130 IN THEE STAITS SERVIS ly issuing passports to English and Scots seamen who wanted to return; they had served aboard the Dutch fleet from early summer 1664.61 This haphazard means ended shortly with Downing's recall to England. Otherwise seamen simply had to take their chances, risking interception and captivity: Dennis Connor was in Hamburg recruiting for the Dutch fleet at the beginning of the Second Dutch War a post of some importance but decided to return as a loyal subject in accor dance with the latest royal proclamation. The Dutch captured him on his home ward voyage: they kept him aboard for two months, before leaving him at Heligoland 'in a most miserable condition'.62 Wartime voyages between the countries were usually limited to packet boats for post and passengers, and vessels specially licensed for bulk exchanges of prisoners of war or priority goods or merchandise for the elite. The packets kept up wartime contact between England and the Republic, plying between Brill and Harwich (the Nieupoort-Dover and Calais-Dover routes were also kept open). The British and Dutch mutually guaranteed the packets, though they were occa sionally intercepted and 'basely treated' by Dutch privateers; sailing was then sus pended for a time. A steady flow of seamen returned on the Harwich and Dover packets, though others might be stopped by the proximity of warships.63 The importance of British seamen as a significant manpower resource to either side is clear: in 1672 an injunction was placed against their leaving the Republic and a yacht deployed off Brill assigned to search any outbound vessels.64 All nations' ill treatment of prisoners of war meant that for many service with the enemy must have been preferable to rotting in prison. Early in 1665 English and Scots prisoners were kept in irons in 'stinking holes', whilst in Flushing gaol, 1666, they were so overcrowded that no one could sit.65 So by 1667, when Johan de Witt needed English personnel for the planning of the Medway operation, it is no surprise that 'he had no difficulty in finding such men': an N. Ravens of Rotterdam was instructed to visit British prisoners and persuade them to enter Dutch service especially Thames and Medway pilots.66 Compulsion might be explicit: in 1672 the crew of the unfortunately named bearing in mind the unpopularity of the French alliance in Britain - French Victory (38, ex-Victoire) 'were kept prisoners on board and by threats and ill-usage were forced to serve' at the battle of Solebay.67 British attempts to retrieve their unemployed seamen or prisoners of war in the Republic were additionally hampered by wrangling over who was to have respon sibility, who was to front the cash to pay for the destitute men's passage and vict uals, and crucially - for the men themselves - which seamen had priority.68 What system existed was rapidly overloaded by the sheer amount of British seamen cap tured by Dutch warships and especially privateers. In 1666, after two years of informal and formal hostilities, the British specifically arranged their prisoner of war exchanges so that Royal Navy prisoners had priority over those British seamen taken out of privateers and merchantmen.65 The decision was reached much more quickly in the Third Anglo-Dutch War, mirroring the success of the Dutch priva teering assault on British trade, with the seamen bearing the brunt of the lack of cruisers for convoy protection and merchants' and masters' decisions to sail with out escorts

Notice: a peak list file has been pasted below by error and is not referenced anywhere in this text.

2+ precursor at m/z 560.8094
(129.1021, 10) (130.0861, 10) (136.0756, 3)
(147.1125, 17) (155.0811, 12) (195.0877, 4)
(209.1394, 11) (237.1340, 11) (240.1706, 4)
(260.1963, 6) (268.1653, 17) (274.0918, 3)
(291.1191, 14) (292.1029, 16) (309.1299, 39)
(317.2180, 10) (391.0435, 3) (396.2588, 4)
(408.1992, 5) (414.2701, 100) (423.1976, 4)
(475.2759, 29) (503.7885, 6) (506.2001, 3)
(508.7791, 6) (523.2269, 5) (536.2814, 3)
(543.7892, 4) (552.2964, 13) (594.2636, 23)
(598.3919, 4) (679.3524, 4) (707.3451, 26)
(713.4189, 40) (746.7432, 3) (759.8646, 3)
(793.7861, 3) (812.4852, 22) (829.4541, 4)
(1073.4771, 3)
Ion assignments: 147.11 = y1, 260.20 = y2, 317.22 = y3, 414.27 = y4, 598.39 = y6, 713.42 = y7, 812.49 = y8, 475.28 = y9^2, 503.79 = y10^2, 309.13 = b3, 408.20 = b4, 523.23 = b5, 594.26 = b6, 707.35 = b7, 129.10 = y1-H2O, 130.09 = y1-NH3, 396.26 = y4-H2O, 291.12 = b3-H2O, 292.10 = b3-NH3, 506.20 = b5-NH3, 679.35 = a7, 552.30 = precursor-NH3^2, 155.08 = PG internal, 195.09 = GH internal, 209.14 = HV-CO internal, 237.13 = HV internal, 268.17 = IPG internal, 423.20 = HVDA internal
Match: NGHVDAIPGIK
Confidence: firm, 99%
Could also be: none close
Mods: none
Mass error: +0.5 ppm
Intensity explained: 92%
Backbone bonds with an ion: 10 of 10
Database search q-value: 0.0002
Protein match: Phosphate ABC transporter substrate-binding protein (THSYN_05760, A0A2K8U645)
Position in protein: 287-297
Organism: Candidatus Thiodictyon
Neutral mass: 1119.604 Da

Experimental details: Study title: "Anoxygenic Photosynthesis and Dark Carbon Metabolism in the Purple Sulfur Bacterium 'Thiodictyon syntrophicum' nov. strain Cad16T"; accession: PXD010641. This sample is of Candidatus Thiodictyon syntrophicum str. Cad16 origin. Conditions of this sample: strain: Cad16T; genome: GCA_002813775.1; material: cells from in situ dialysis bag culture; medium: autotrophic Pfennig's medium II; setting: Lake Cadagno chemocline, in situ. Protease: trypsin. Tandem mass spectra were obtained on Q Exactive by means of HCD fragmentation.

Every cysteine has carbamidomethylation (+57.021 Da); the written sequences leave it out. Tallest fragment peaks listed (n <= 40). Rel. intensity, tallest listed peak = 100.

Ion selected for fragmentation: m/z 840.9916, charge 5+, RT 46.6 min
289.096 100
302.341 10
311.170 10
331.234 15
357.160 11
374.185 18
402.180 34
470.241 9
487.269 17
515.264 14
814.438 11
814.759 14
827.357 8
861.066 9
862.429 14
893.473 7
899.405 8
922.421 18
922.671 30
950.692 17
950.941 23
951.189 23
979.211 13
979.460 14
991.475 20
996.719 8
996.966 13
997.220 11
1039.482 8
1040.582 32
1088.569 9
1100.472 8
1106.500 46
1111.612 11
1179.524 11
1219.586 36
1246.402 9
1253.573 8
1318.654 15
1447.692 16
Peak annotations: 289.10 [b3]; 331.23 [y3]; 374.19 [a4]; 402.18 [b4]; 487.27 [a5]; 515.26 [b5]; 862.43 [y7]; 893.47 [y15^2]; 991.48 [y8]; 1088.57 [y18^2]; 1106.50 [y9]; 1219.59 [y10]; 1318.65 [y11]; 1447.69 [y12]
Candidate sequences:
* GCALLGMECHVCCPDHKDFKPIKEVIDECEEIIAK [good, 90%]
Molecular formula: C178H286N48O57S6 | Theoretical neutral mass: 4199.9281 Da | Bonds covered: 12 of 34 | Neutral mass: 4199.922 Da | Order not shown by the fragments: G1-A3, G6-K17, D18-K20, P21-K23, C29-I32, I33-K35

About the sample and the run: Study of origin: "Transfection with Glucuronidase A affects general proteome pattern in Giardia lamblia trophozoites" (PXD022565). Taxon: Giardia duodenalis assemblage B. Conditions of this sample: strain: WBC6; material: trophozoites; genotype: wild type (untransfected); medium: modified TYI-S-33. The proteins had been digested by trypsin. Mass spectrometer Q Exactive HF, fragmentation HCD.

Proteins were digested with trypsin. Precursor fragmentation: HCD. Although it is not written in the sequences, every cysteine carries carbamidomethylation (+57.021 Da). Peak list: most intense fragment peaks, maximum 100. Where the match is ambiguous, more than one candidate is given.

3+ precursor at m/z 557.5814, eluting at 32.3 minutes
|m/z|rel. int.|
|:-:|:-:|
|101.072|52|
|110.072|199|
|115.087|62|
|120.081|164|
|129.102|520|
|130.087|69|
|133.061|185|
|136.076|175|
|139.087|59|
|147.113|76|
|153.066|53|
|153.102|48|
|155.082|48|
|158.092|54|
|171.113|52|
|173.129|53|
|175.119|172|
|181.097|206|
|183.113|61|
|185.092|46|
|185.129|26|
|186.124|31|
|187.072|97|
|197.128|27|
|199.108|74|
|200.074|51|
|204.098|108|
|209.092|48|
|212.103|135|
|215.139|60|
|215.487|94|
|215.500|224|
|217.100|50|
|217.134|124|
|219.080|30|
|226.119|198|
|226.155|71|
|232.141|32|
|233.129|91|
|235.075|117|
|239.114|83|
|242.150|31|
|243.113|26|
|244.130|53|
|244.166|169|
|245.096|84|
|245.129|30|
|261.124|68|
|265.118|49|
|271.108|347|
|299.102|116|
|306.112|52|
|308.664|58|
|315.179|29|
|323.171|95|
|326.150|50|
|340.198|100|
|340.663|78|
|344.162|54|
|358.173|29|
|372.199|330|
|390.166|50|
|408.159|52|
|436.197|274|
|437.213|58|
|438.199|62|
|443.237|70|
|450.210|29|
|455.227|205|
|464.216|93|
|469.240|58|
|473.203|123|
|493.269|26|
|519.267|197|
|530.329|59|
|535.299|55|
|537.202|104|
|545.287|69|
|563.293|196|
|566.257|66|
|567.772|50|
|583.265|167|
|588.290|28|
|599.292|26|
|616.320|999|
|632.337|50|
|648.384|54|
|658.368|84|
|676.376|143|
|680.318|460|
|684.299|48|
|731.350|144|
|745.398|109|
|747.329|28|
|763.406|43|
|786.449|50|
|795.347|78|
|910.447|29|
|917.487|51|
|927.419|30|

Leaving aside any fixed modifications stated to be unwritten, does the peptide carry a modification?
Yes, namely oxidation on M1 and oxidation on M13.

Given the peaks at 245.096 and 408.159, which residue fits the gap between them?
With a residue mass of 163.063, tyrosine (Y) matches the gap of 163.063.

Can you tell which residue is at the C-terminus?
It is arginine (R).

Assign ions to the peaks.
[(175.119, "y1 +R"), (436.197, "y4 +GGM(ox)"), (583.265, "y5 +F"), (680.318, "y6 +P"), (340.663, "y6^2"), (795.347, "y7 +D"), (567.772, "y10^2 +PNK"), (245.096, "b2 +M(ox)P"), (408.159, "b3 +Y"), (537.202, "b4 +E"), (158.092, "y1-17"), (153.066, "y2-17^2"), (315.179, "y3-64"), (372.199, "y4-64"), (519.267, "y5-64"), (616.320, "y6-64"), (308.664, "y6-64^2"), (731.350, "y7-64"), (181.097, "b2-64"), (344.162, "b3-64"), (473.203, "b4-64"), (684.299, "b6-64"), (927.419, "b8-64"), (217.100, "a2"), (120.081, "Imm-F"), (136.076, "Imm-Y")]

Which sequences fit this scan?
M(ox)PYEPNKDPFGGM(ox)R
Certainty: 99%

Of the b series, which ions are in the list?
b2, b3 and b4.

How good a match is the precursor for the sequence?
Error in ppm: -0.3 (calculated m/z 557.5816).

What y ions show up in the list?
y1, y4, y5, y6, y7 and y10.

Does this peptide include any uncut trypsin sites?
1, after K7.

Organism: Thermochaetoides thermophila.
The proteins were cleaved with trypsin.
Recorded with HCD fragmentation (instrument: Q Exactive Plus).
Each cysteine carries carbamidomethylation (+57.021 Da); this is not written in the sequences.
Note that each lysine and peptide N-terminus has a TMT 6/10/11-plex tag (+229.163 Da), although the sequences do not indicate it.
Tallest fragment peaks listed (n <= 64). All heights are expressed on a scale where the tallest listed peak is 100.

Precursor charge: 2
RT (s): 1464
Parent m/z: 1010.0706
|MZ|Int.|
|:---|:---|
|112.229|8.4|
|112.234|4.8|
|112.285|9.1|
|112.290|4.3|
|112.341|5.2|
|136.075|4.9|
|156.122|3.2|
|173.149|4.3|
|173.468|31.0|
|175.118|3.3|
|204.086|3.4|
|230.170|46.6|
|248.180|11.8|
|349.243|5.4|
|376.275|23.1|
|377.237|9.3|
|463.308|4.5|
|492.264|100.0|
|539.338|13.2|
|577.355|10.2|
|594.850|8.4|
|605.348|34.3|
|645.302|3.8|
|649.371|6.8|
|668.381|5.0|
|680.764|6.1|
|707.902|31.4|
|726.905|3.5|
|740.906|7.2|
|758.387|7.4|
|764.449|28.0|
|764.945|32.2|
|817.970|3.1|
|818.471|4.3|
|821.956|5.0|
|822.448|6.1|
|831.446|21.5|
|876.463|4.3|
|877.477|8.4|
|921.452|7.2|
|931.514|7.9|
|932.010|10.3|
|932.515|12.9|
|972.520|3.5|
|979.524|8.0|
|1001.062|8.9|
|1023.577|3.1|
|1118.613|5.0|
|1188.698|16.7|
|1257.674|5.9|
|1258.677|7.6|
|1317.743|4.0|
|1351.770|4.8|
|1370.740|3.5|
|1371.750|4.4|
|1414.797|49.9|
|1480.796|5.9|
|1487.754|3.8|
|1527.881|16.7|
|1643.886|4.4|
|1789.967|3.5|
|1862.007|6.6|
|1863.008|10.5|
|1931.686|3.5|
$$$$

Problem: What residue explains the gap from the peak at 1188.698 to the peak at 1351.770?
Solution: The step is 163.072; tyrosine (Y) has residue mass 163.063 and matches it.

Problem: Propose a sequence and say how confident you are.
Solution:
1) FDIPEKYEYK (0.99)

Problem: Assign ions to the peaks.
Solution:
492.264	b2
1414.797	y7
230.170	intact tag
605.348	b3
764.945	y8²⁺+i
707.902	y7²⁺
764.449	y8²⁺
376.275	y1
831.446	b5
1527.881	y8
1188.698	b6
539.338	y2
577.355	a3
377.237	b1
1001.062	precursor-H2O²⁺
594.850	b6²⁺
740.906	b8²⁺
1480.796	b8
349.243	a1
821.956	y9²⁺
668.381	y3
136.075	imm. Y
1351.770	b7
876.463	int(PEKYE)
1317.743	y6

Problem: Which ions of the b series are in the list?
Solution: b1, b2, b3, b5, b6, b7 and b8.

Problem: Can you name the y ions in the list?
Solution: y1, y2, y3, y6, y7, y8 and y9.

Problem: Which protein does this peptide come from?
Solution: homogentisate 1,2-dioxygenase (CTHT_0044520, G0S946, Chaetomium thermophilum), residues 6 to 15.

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Archief | 2004 | | pagina 132